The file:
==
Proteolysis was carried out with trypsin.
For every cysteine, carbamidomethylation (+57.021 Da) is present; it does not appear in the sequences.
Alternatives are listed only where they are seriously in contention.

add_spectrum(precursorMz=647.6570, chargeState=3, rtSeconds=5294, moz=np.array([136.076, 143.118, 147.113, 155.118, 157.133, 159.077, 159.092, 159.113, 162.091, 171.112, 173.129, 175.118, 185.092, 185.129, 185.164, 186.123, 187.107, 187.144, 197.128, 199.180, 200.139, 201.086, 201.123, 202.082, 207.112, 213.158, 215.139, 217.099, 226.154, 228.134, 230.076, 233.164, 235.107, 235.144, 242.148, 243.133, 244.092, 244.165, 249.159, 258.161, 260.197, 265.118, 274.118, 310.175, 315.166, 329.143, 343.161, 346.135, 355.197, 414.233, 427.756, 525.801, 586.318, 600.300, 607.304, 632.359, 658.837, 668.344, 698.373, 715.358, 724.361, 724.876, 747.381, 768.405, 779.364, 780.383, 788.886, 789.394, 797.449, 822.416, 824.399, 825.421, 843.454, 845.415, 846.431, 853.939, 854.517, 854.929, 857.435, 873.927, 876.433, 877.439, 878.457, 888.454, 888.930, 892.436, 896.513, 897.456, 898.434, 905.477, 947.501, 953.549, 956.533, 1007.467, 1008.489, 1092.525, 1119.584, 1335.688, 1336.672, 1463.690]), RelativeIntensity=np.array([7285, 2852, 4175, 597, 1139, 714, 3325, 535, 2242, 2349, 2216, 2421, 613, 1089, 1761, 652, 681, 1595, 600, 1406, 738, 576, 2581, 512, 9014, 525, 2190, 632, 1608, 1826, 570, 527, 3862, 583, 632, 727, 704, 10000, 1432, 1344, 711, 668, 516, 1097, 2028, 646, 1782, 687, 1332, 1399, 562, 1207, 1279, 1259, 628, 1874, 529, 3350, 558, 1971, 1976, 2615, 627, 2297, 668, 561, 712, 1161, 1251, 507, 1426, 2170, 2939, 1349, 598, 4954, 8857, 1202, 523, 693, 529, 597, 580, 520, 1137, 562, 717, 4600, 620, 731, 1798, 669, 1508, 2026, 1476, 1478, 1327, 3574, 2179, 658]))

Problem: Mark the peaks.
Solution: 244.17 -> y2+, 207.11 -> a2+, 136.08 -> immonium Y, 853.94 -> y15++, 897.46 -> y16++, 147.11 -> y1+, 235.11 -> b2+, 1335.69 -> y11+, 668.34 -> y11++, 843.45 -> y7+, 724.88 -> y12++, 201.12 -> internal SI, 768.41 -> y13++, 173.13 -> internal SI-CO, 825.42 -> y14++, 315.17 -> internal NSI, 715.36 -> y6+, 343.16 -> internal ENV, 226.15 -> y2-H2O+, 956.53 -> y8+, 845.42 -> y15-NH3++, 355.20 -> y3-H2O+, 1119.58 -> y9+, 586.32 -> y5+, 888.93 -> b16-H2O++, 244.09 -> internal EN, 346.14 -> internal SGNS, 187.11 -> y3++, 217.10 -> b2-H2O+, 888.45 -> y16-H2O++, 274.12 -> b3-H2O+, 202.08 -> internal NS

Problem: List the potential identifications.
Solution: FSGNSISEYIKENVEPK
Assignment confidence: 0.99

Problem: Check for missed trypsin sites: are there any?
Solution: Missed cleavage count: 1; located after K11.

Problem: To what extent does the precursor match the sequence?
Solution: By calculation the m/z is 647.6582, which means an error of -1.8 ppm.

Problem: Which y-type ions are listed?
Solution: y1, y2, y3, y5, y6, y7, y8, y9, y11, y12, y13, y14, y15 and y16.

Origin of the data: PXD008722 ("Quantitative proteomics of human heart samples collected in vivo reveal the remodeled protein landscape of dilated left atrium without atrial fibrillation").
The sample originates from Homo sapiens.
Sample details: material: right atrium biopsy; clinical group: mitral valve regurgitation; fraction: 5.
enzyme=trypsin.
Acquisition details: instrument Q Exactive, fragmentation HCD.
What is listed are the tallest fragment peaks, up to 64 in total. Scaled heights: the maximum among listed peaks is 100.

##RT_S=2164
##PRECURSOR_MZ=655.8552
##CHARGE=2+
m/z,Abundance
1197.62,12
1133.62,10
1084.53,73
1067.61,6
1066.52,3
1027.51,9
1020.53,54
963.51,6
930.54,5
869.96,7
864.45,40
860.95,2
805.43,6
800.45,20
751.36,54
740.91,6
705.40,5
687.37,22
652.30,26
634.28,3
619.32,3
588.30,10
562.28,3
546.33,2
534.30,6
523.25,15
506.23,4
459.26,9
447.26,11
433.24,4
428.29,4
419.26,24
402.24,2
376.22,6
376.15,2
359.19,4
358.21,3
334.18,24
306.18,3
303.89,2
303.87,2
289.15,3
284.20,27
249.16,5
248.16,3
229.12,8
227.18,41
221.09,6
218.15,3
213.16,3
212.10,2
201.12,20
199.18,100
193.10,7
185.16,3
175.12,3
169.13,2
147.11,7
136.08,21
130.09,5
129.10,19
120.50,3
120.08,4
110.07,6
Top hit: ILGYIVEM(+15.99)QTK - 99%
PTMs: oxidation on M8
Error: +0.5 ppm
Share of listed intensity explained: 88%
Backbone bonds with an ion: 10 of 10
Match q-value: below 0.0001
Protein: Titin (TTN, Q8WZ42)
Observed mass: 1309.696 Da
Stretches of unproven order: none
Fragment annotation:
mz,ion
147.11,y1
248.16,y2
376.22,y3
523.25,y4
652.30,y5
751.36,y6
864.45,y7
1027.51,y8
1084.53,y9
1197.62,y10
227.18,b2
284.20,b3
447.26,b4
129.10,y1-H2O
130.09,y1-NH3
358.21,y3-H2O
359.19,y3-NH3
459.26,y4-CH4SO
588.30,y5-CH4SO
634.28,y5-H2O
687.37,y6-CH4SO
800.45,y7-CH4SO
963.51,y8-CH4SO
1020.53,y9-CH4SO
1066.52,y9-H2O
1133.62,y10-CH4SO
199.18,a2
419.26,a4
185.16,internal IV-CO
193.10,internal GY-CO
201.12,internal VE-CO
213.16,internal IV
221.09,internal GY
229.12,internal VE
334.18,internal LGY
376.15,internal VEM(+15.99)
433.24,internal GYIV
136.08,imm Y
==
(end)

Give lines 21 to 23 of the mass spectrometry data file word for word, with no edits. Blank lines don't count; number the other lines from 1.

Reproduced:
What is listed are the tallest fragment peaks, up to 64 in total. Scaled heights: the maximum among listed peaks is 100.

##RT_S=2164
##PRECURSOR_MZ=655.8552